Each year at this time, the college football world becomes obsessed with what occurred during the spring games. Fans need to relax and be patient, as getting too caught up in the hype of a scrimmage can lead to massive heartbreak in September. Two SEC teams in particular have received huge boosts from spring scrimmages as they head into the 2013 season.
The first of these teams is Texas A&M. The Aggies closed out the 2012 season ranked in the top five and were the only team to defeat national champion Alabama in Tuscaloosa. Quarterback Johnny Manziel even won the Heisman Trophy for the stellar season he had. However, the Aggies lost several key components of an offense that moved the ball better than anyone last year, and many question how the offense will adjust in 2013.
A&M, to the average observer, looked impressive on offense during its spring game. Manziel made several sharp throws, the offensive line provided great protection for the quarterback and the receivers made several plays as the first-team offense had few problems advancing the ball.
The reason that this performance must not be taken for more than it is, a glorified practice, is very simple. Aside from the offense looking so good against the defensive backups, the defense does not show intensity in this, or any spring game. Quarterbacks are not allowed to be hit, the offensive talent outmatches the defensive talent and defensive players do not play how they would in regular-season games.
Manziel, in this case, was given as much time as he needed to make throws. With the offensive line going against the second-string defensive front, there should be absolutely zero pressure on the quarterback. In the case that a block is missed, however, the defensive player is not allowed to hit the quarterback. This allows the offensive line to play free and not have to worry about picking up blitzes or missing blocks, as they will not result in a potential injury to the quarterback. Understandably, the offensive line is trying to do their job to the best of its ability, but with a mental and physical advantage, there is no way the defense was going to disrupt anything the offense was trying to do.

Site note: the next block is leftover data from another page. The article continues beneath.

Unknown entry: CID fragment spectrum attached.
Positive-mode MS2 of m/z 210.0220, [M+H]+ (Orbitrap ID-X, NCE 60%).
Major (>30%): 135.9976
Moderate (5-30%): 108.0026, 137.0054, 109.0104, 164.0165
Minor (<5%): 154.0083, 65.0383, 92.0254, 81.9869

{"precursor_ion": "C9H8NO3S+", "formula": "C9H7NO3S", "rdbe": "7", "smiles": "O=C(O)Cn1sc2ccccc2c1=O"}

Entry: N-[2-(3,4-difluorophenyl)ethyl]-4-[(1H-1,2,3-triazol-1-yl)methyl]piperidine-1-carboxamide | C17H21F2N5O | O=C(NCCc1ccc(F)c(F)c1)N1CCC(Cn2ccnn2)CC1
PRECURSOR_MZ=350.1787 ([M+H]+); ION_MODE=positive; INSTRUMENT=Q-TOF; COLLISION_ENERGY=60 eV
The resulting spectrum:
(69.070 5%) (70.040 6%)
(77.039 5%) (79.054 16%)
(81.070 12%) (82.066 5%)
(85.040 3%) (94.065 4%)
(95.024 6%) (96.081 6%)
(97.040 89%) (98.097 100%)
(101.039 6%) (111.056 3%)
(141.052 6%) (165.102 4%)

Texas A&M may put together a good season, but they may not. The spring game must not be what fans or analysts use to determine the route a team’s season will take. Case in point is the next subject: Arkansas. The Razorbacks’ offense put up 70 points in the 2012 spring game, but only managed to score more than 27 points in just three games during the season (Jacksonville State, Louisiana-Monroe and Kentucky).
As for the Razorbacks’ 2013 spring game, there were many more questions that came up than answers. Sure, quarterback Brandon Allen turned in a solid performance and the defensive secondary looked much better than it did last season. However, the answer for the defense and quarterback position did not come in the game. Instead, several more questions arose in the answer’s absence.
Allen, who looked very good in the box score, displayed poor footwork and technique in the pocket. This is something that must improve once the season opens and he faces the best defenses in the nation. The other area of weakness the quarterback showed was against the blitz. Yes, the defense gave blitz looks, but Allen was in no danger of actually being hit. This did not help Allen keep his poise under pressure in the situations, though. This will be something to monitor early in the season, as the Razorbacks are sure to face a lot of pressure when they play the likes of Alabama and LSU.
As for the defensive secondary, it is hard to pinpoint the exact reason for its success. This defense was the worst in the SEC against the pass a year ago, and now they are intercepting the Razorback quarterbacks like the best ball hawks in football. There is no way a unit can make that big of a jump in just five weeks of practice. The improvement of the secondary may actually be the result of bad quarterback play.
Razorbacks fans do not need to get too excited about the spring game results, as this season still looks to be dreadful. Bret Bielema has the team moving in the right direction, but a drastic turnaround over last year’s 4-8 record will not happen.